Memorandum submitted by Barclays Life
Assurance Company Limited and Woolwich Life Assurance Company
Barclays Life and Woolwich Life are the insurance
companies serving customers through the Barclays Group and have
in excess of 11/2m life assurance and pensions contracts in force.
Many Barclays customers purchase insurance to protect their Barclays
mortgage arrangements (an area of specific concern to the Inquiry),
though customers purchase contracts to meet a wide range of needs
through the Barclays advisers. Barclays therefore carries a wider
concern than that of an insurer to ensure that all customers are
fairly and appropriately treated.
While Barclays seeks to offer customers competitive
contracts it is equally fundamental to customers' interests that
its insurance companies be run in a secure and prudent manner,
part of which is that its underwriting standards are appropriate
and fulfil their objective to provide insurance at a fair price.
2. DETAILED QUESTIONS
Q What is your policy toward the use of genetic
test results, and what are the reasons underlying it?
Barclays Life and Woolwich Life fully supports
and complies with the ABI Genetic Code of Practice. As such therefore,
we do not request that individuals submitting a proposal for insurance
should undertake genetic tests of any description.
Individuals will have chosen to submit to genetic
tests on their own account, presumably under the advice of their
medical experts. Clearly for any individual who has previously
taken a genetic test, there are instances, specified by the ABI,
where evidence may be taken into account.
For applications to provide mortgage life insurance
cover, Barclays does not take into account any adverse genetic
test results where the sum assured proposed is £100,000 or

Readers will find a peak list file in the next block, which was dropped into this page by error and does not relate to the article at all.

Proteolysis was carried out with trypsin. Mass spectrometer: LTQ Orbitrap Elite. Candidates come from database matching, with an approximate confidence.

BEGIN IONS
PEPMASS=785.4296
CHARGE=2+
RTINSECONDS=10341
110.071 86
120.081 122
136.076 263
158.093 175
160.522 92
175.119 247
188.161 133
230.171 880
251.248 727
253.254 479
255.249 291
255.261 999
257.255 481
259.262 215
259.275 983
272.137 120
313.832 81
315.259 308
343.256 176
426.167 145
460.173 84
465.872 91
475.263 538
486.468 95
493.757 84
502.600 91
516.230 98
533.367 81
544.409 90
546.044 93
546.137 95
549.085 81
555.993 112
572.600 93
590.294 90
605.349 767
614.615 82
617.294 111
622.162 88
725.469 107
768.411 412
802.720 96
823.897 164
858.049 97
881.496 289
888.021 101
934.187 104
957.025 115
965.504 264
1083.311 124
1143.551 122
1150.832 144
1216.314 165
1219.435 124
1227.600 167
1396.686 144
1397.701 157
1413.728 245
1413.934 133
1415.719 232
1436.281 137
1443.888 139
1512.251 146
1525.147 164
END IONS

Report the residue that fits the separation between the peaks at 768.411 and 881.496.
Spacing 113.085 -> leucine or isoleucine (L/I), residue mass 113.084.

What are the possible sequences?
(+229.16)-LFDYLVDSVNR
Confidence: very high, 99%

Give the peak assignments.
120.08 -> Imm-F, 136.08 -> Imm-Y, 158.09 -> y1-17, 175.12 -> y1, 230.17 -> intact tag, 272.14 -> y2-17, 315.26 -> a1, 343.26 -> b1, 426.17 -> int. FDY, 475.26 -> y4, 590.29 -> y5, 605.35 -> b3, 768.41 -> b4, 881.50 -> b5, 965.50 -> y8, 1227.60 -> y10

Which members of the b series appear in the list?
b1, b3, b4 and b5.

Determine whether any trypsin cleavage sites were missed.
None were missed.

Commercial reasonableness demands that a submission
for insurance by a customer has to be made on a basis of equal
knowledge between the proposer and insurer. For the insurer this
is a commercial decision between on the one hand, the competitive
costs incurred in investigating this information, and on the other,
creating a product demonstrating fairness in charges between customers.
We believe that our approach meets those demands.
Q What scientific advice have you based your
decisions upon, and how reliable do you consider it to be?
Our underwriting standards and individual decisions
are based on the widest industry information. In particular we
use reassurance manuals from major international firms whose recommendations
are based on their own extensive data, both United Kingdom and
overseas. In many cases our contracts will be reassured and hence
our underwriting must meet standards acceptable to them also.
In addition, we are fully aware of other relevant writings from
knowledgeable underwriting medics such as those of Brackenridge.
Individual cases involving genetic tests are discussed with our
Chief Medical Officer and with our underwriter nominated under
the ABI code as the Nominated Genetics Underwriter. Professor